We may continue to object and dissect and doubt, but the State will respond – in a most devilishly clever manner – by citing the uniqueness of the propaganda incident. “Could airplanes create fires that would bring down two immense towers in nearly freefall speed on their own footprint?” we may ask. “That’s what they did!,” will be the answer. “Could a paper passport survive the conflagration we gawked at in awe and horror?” we may say. “That’s what we found,” they will respond.
Propaganda is a form of violence. It seeks to bend the hearts and minds and souls – and, in consequence also the bodies – of its subjects to its own agenda. Propaganda will use reason and truth – truths small and large and absent – for its own purposes, just as it will employ outright deceit and every shade thereof.
The propaganda exercise that has been all things covid for the past two and a half years continues to be nourished by the imposition of masking. I am daily astonished at the number of Wellingtonians who enthusiastically demonstrate their ignorance and complicity by wearing the insignia of submission, and who turn against those who are unfraid to be natural and clear-thinking. Of the many pernicious features of the covid catastrophe – the quarantining of the healthy, the drumbeat of inflated death counts, false testing, the suppression of early treatment, the pushing of dangerous and unnecessary inoculations, the revision of the concept of vaccination, the creation of an apartheid society, the covering up of the multitude of adverse reactions to the jabs, the encouragement to distance and, in effect, to regard each other as sources of harm – the dehumanizing mask is at the forefront.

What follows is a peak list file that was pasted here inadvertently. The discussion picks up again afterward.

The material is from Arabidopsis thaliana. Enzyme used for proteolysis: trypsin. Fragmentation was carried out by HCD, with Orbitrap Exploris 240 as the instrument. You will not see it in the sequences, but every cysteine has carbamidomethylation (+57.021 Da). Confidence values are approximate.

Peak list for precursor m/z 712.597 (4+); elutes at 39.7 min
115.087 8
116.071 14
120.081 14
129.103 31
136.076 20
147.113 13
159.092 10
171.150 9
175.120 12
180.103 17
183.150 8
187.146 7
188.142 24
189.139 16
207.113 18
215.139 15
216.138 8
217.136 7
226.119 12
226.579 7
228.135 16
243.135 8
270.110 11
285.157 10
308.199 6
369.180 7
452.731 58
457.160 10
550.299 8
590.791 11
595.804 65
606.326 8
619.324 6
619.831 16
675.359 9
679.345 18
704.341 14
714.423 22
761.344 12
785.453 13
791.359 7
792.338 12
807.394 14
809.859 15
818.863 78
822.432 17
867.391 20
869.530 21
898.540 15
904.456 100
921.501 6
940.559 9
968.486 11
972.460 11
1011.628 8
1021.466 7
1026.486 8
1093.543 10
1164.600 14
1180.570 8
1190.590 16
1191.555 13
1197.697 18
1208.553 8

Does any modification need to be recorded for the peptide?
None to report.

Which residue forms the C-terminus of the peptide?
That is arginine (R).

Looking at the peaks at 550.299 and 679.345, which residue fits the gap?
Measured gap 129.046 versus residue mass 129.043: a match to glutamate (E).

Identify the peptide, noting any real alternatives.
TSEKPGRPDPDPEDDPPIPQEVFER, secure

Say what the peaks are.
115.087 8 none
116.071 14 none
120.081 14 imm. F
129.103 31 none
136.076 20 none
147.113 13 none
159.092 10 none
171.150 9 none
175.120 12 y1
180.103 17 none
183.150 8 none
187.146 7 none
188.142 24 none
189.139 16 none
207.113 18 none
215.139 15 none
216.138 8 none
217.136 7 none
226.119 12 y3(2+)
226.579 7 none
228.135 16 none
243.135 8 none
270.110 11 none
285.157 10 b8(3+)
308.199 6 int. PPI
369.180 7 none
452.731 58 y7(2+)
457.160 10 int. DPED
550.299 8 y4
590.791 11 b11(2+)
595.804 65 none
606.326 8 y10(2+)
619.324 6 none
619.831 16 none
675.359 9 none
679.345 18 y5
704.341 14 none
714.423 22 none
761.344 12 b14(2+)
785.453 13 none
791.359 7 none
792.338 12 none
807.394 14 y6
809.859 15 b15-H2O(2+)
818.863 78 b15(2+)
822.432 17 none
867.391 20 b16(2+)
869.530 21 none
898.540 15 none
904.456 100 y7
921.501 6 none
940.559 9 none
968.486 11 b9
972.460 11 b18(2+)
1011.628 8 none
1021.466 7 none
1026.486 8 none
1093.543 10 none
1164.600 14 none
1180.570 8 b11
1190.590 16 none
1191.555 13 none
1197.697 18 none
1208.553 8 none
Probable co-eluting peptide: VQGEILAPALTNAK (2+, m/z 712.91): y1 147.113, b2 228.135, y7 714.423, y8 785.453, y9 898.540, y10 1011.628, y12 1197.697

Power always seeks to augment itself. Those in power never willingly relinquish their control. The imposition of masks even unto our children is their most pernicious and perfect tool.
If so many are able so willingly to accept anonymity and debasement, what else may they, at their State’s behest, ultimately be willing to do?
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Dr. Garcia is a Philadelphia-born psychoanalyst and psychiatrist who emigrated to New Zealand in 2006. He has authored articles ranging from explorations of psychoanalytic technique, the psychology of creativity in music (Mahler, Rachmaninoff, Scriabin, Delius), and politics. He is also a poet, novelist and theatrical director. He retired from psychiatric practice in 2021 after working in the public sector in New Zealand.
Featured image is from Mercola